Australia's drive to build its own national broadband network, an effort that's been beset with protests from incumbent operator Telstra, appears to be coming closer to fruition. Australian Communications Minister Stephen Conroy will soon name the chairman and the board members of the new entity, according to a Wall Street Journal report. Conroy added that the government is open to ownership options from any private company that makes an equity investment in the network.
In a plan that's nothing short of ambitious, as the Australian government aims to build an A$43 billion fiber-to-the-home network through private company investments. To date, incumbent Telstra and competitive carriers Singapore's Optus and Canadian-based Axia Netmedia have all expressed interest in being part of the new network. Telstra has had a tough ride to become part of the proposed network, because after submitting its application, the government in December said the incumbent was unqualified to participate. Since then reports emerged that Telstra had been examining the possibility of decoupling its wholesale and retail divisions in addition to selling fiber assets to the government to gain a minority stake in the venture.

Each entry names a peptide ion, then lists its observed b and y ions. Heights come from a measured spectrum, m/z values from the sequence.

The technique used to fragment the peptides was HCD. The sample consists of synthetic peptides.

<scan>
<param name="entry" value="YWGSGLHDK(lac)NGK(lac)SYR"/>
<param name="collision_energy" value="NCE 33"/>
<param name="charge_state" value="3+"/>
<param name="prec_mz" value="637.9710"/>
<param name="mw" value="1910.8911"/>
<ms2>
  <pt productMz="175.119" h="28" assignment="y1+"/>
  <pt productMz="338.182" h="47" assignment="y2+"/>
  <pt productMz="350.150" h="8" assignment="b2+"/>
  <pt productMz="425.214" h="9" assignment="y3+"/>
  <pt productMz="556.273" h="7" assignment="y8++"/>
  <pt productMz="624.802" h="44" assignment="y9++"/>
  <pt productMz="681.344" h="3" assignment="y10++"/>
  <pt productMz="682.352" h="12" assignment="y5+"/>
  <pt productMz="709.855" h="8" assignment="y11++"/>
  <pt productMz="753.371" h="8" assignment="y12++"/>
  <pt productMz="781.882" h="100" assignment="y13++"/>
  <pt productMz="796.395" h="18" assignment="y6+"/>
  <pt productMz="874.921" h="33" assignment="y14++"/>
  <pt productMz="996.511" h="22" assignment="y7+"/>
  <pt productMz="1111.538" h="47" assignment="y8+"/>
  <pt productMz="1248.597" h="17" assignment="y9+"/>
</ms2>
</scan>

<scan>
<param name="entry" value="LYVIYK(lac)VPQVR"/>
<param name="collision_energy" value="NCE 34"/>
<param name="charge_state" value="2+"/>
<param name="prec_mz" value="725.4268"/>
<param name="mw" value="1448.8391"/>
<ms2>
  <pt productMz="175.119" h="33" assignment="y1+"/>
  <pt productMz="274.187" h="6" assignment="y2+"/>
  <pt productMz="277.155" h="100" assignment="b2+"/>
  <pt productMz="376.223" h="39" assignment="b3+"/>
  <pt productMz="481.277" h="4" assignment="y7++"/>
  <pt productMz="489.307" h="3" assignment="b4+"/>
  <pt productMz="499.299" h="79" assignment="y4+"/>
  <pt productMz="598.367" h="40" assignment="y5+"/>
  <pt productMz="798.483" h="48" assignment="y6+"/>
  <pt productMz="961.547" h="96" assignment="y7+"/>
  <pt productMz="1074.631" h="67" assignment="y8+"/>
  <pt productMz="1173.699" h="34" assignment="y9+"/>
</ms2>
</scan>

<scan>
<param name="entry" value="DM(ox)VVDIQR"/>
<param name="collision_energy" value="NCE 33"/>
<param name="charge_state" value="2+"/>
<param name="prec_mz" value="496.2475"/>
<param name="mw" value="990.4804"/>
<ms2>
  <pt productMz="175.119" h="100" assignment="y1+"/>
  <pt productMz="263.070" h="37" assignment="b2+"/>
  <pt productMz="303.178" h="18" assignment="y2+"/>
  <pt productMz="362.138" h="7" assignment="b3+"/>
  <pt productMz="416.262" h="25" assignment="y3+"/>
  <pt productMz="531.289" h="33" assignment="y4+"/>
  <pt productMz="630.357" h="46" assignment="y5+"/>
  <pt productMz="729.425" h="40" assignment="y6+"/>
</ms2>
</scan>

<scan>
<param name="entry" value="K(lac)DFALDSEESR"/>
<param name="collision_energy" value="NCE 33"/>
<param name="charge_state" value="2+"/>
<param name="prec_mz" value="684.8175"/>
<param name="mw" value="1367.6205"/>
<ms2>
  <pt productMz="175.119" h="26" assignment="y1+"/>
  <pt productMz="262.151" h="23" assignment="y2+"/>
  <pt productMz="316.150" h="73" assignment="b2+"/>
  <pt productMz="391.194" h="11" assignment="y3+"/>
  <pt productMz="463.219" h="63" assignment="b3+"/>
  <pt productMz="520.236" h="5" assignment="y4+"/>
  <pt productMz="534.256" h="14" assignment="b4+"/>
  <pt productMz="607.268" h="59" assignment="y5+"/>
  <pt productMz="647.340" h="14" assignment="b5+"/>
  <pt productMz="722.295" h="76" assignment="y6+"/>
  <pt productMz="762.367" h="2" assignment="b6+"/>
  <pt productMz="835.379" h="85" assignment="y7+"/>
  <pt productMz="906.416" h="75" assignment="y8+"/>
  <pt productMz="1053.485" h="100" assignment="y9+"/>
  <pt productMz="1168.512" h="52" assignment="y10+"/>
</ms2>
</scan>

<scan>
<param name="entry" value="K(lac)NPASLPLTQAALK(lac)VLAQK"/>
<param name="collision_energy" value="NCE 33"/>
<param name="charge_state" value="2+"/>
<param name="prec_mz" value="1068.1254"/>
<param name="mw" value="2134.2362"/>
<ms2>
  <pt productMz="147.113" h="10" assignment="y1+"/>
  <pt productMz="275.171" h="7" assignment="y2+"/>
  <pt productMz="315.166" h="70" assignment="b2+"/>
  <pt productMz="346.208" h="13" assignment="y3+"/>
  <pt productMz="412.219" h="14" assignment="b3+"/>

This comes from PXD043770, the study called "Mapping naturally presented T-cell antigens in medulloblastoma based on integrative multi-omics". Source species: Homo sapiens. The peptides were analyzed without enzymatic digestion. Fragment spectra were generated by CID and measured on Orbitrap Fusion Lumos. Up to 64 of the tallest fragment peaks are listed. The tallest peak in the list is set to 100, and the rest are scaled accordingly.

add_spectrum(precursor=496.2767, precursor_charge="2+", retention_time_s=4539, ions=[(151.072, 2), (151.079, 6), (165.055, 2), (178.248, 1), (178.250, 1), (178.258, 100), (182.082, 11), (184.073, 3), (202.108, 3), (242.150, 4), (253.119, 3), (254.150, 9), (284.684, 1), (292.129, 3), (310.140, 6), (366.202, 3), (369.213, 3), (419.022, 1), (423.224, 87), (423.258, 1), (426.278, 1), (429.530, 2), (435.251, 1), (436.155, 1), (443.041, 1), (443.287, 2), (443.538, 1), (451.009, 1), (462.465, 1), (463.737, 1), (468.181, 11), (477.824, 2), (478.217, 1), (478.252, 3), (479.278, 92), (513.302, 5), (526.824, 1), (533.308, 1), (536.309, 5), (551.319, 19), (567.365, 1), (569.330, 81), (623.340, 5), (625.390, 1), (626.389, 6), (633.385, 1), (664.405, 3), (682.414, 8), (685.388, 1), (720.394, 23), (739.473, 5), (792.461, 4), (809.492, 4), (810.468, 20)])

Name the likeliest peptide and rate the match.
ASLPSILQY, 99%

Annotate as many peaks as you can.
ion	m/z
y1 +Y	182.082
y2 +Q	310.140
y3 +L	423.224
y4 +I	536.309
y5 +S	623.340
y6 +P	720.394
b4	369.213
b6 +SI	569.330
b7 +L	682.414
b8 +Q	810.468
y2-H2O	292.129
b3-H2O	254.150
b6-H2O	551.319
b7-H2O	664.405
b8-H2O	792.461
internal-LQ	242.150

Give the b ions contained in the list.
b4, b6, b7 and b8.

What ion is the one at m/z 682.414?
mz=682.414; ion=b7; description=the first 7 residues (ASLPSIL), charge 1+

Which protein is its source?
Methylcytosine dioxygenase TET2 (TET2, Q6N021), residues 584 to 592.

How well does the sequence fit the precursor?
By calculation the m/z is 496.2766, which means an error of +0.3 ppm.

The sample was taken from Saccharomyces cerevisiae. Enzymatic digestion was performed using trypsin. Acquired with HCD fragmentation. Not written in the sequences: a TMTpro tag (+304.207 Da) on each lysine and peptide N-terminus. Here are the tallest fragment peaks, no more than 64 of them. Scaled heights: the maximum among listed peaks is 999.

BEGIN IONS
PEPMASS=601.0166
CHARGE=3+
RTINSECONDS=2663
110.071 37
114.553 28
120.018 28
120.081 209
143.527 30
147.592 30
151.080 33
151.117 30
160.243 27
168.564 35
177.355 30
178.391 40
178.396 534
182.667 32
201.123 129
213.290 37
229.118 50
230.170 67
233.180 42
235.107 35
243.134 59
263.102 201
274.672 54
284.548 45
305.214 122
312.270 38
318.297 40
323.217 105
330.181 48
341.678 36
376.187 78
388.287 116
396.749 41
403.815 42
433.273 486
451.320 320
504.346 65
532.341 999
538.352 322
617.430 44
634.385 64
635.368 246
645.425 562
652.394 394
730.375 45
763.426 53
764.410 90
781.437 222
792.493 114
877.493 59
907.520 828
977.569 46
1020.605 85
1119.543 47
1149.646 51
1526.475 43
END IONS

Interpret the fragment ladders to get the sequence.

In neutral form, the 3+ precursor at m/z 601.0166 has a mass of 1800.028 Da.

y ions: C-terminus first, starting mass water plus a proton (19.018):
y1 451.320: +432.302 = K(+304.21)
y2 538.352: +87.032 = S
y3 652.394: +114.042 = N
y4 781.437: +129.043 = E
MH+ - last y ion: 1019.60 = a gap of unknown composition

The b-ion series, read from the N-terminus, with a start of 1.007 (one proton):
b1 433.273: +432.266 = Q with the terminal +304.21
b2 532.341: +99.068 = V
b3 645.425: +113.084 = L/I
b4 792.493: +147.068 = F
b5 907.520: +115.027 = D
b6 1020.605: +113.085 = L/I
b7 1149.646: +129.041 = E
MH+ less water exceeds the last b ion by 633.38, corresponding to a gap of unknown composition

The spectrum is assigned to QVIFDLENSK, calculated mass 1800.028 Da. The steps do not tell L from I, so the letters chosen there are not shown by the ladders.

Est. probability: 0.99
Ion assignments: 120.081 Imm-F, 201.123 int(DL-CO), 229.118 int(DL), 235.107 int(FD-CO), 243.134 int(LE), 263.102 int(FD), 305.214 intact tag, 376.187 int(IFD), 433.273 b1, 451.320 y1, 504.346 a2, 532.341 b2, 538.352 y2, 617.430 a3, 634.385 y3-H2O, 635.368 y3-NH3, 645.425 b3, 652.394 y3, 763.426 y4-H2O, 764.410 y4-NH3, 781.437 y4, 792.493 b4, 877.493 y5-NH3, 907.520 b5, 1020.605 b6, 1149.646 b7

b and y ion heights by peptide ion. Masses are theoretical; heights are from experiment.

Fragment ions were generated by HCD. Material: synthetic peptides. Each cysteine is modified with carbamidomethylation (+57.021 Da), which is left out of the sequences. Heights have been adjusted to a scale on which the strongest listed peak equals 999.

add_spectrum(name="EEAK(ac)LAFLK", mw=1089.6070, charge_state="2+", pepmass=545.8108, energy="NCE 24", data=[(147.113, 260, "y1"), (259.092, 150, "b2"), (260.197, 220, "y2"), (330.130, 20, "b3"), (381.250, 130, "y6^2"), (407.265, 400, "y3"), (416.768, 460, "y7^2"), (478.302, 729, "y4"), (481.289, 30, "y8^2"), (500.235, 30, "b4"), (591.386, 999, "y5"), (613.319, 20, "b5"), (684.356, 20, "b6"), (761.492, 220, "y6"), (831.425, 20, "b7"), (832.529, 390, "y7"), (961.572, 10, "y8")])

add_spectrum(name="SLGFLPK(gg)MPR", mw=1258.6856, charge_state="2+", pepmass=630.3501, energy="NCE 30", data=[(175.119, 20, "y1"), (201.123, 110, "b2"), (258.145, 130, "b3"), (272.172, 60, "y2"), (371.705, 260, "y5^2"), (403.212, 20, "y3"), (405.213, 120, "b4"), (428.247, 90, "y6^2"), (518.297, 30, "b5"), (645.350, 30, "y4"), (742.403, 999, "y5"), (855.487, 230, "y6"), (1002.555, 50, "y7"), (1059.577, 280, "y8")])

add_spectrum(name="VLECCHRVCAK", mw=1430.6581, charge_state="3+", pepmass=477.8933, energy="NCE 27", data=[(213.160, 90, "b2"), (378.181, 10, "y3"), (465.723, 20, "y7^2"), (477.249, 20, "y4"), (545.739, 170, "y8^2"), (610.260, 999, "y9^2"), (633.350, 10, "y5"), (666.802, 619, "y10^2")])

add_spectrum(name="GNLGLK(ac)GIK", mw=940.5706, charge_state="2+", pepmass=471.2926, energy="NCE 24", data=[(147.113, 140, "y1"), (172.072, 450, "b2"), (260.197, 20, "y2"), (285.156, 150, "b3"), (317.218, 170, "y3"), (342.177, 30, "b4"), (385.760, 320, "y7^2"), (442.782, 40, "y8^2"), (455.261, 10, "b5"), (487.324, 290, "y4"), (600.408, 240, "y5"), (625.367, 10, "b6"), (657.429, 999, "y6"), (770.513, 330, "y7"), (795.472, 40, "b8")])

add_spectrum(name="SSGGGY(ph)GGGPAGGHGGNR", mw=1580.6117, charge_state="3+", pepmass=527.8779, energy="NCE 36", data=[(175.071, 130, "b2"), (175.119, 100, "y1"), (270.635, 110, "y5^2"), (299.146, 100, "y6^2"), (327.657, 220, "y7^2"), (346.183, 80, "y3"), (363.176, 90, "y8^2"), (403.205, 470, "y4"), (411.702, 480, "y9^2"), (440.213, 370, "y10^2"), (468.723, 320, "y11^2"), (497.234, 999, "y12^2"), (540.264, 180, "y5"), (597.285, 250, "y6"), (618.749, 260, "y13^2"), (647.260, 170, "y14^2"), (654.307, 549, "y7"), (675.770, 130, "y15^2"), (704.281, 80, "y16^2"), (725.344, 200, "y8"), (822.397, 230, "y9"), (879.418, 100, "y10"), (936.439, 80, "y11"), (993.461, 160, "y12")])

Another possible scenario is that Telstra could spin off its broadband access unit into the new provider. But other than saying that combining Telstra's broadband operations would be a "great outcome," Conroy said the government is weighing all of its options.
- The Wall Street Journal has this report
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